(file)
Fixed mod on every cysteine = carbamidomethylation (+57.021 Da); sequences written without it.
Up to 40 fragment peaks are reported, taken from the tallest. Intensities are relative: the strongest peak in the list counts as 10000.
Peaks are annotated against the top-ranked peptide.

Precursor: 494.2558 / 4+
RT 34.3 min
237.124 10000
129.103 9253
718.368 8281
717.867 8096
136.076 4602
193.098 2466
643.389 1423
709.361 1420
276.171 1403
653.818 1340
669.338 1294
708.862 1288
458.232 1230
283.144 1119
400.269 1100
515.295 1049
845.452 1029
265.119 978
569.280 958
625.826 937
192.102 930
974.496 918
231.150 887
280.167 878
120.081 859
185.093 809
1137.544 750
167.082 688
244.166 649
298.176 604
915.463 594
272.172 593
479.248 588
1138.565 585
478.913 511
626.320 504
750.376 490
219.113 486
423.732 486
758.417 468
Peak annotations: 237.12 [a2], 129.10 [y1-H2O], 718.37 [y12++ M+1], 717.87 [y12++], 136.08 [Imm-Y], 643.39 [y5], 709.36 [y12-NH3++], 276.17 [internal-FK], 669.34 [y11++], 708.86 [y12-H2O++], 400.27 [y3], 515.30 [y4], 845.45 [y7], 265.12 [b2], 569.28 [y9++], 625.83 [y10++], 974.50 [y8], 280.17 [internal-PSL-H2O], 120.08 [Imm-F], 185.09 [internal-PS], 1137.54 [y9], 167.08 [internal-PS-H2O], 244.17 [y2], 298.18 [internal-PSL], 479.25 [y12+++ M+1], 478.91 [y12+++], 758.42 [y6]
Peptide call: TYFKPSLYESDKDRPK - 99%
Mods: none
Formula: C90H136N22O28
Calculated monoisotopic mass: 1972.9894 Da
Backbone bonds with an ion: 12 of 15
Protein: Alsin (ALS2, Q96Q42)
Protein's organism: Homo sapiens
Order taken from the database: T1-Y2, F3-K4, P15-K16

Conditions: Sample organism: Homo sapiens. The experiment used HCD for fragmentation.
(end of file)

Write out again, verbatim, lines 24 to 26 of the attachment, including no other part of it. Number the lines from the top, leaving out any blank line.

569.280 958
625.826 937
192.102 930